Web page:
Today blockchain firm Everledger announced a partnership with China’s largest e-commerce company JD.com and the Gemological Institute of America (GIA). Together, they aim to increase the public’s trust in online diamond sales by implementing a blockchain solution that verifies diamond authenticity.
While Everledger supplies solutions to several industries, it started in the diamond sector, where it has strong relationships with the likes of ALROSA, the world’s second largest diamond miner. U.S. non-profit GIA is regarded as the world’s foremost authority for the certification of diamonds.
Customers struggle to understand whether products are genuine with in-person diamond sales, but the task is even harder with ecommerce. That’s exacerbated by the plummet in diamond sales in the wake of COVID-19 which have forced sellers increasingly turning to online platforms.
Improving trust for online purchases is even more important in China, where digitally competent millennials make up 68% of the diamond purchases compared to 45% worldwide.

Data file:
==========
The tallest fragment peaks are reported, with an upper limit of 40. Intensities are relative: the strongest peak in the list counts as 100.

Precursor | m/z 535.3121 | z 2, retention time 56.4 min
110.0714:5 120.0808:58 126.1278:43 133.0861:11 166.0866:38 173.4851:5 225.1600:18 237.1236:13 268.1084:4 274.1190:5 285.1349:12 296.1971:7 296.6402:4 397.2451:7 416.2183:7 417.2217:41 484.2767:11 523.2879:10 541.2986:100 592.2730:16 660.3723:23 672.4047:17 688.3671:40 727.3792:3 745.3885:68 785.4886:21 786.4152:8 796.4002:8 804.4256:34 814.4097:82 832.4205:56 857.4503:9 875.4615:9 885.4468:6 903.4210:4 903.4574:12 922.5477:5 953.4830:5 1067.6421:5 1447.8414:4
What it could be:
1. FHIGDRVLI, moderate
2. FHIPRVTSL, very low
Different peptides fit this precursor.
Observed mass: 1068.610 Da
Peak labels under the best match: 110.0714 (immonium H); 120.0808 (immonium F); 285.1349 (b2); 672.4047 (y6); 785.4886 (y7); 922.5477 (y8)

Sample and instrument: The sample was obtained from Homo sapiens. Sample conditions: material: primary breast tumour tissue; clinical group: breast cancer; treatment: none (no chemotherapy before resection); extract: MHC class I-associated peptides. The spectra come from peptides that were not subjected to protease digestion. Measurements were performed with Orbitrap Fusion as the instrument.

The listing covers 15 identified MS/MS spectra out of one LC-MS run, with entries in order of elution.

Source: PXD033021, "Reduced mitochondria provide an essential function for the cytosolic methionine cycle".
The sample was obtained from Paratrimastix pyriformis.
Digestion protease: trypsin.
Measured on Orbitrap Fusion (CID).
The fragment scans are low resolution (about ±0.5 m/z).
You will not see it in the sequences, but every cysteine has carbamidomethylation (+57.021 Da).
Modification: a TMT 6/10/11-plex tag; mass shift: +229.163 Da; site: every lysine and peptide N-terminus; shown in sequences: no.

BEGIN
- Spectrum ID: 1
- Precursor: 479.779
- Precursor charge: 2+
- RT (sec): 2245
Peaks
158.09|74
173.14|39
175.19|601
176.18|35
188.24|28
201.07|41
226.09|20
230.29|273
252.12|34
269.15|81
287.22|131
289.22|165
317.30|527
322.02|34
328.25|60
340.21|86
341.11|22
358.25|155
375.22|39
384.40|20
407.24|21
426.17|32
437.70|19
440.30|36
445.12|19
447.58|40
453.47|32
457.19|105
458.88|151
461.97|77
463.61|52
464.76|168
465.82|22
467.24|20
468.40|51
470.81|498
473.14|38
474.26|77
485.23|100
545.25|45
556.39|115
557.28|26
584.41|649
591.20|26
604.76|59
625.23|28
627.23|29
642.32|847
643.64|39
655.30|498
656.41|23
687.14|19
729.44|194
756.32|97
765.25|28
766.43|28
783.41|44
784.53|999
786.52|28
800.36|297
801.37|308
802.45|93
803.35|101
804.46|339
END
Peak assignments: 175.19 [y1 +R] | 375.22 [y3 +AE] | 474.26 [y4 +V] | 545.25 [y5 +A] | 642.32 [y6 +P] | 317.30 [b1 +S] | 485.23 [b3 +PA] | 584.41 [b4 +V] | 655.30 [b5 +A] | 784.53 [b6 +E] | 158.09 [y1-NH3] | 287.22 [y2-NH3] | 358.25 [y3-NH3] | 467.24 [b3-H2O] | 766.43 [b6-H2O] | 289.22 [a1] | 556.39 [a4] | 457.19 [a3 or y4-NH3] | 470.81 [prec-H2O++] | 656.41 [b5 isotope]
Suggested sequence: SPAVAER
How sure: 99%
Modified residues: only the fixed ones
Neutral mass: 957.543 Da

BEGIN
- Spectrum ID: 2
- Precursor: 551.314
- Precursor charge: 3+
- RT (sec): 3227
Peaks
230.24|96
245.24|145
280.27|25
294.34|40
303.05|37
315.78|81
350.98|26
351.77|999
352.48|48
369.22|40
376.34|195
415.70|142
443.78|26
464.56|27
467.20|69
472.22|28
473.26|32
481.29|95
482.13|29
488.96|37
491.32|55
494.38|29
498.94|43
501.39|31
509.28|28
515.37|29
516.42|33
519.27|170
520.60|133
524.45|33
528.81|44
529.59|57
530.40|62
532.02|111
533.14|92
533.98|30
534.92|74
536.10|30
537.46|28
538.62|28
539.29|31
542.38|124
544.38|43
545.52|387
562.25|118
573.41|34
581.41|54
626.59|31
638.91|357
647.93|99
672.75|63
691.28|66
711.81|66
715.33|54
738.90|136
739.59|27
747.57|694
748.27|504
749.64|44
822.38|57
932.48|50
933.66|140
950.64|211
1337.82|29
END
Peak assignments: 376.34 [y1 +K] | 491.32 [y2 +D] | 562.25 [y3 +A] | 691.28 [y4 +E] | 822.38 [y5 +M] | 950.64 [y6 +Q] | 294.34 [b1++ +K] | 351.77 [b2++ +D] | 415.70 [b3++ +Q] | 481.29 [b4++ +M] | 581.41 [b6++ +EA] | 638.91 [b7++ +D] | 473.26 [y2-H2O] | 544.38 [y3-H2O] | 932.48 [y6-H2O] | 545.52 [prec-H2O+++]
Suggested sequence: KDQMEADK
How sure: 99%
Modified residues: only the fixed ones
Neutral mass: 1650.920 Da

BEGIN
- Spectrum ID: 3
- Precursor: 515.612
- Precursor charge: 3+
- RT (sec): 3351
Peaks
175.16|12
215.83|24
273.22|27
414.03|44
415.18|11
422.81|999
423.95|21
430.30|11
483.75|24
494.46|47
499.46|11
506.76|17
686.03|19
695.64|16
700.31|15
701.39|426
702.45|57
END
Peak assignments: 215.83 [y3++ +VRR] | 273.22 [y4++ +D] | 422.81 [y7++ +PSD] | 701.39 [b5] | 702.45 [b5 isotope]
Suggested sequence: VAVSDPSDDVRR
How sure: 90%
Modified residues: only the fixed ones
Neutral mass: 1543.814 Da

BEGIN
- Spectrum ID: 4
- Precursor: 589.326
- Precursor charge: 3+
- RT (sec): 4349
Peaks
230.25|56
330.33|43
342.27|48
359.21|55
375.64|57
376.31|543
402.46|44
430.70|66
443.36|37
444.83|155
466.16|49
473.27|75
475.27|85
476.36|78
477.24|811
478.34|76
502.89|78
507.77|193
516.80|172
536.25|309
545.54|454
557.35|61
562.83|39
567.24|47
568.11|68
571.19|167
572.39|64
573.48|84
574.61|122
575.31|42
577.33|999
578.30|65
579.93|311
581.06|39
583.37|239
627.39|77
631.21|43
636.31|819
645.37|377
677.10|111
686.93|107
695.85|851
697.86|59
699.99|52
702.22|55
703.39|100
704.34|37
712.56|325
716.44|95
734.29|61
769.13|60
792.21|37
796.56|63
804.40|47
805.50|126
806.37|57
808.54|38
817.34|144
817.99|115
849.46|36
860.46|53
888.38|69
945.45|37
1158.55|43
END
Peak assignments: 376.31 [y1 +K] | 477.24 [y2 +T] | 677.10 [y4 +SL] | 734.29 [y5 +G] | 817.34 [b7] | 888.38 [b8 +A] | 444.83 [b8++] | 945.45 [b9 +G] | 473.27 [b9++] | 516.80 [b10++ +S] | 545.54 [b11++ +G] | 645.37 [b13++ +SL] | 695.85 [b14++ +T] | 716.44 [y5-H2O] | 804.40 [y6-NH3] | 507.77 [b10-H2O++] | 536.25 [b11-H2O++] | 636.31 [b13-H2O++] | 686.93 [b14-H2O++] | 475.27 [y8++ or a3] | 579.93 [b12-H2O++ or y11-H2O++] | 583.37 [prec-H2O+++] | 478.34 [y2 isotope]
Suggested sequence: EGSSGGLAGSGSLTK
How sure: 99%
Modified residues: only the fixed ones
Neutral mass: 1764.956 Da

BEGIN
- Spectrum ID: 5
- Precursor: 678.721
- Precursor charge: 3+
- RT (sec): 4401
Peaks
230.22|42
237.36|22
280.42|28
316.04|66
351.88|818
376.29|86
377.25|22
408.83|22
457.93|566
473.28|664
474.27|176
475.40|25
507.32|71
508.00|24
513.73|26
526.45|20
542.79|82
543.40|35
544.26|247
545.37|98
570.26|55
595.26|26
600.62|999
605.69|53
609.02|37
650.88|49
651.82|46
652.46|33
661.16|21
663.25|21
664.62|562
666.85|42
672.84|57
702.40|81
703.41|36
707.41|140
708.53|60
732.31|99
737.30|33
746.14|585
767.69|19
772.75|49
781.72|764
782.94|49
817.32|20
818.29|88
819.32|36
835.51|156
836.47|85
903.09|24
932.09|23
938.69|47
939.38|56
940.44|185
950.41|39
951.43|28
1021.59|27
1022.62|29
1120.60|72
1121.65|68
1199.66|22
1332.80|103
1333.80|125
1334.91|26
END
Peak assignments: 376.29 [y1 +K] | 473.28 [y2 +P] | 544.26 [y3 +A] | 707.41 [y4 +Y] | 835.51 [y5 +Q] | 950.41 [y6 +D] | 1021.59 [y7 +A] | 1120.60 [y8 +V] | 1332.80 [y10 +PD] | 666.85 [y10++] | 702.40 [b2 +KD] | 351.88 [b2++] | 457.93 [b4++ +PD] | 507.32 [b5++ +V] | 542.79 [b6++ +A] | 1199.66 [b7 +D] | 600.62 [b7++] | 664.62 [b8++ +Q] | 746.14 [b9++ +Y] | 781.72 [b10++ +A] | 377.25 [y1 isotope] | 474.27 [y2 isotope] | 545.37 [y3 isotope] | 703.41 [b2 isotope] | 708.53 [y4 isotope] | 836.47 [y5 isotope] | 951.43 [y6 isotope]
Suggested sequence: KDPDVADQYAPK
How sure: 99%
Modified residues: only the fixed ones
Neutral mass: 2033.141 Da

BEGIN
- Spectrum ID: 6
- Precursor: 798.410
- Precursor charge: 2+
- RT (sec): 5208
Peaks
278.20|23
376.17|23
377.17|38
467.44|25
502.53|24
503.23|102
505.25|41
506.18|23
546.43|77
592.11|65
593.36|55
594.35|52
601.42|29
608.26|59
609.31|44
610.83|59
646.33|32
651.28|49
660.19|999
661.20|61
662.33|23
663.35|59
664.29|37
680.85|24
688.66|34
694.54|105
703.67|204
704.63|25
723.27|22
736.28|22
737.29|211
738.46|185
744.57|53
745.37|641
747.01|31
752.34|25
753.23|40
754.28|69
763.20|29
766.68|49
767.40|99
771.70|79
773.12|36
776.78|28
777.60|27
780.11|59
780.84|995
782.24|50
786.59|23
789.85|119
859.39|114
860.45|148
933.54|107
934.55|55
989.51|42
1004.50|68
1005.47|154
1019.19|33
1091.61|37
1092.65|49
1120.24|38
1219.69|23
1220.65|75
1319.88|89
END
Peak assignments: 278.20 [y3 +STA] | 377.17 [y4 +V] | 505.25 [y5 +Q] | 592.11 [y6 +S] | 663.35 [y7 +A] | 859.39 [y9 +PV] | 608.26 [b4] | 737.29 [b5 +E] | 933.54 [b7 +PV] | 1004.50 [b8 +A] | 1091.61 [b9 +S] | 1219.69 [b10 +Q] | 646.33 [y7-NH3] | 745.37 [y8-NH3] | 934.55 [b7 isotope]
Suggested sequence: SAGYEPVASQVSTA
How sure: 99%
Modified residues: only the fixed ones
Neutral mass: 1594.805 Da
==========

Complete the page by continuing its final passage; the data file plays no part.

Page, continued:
Everledger seeks to address this problem through this partnership by syncing the GIA’s diamond grading mechanisms to JD’s blockchain-enabled anti-counterfeiting and tracing platform. GIA grading reports for the diamonds will be displayed for customers on the JD.com website and app.
In this way, JD will be able to tackle grade reporting fraud more effectively. The platform will identify duplicate uses of the same diamond report and ensure the fraudulent products are taken down. The firm also plans to release live streams that educate its customers about fraud.
At a technical level, the GIA grading reports are on Everledger’s blockchain, which is based on Hyperledger Fabric. Meanwhile, JD.com has its own open-source blockchain, JD Chain. Together the two companies co-developed a blockchain interoperability solution to link the two blockchains.
Everledger and the GIA had collaborated before, notably in 2018 when they worked on a similar project with Hong Kong-based jewelry brand Chow Tai Fook to use a blockchain-enabled platform for diamond grading. Everledger also counts China’s Tencent, the owner of WeChat as one of its biggest investors.
This project will face competition from DiamsLedger, an initiative that has already released a blockchain-enabled diamond traceability platform in China. It launched two years ago as a collaboration between Zhong An Technology and Shanghai Qingyi Technology and also utilized the GIA’s standards for grading.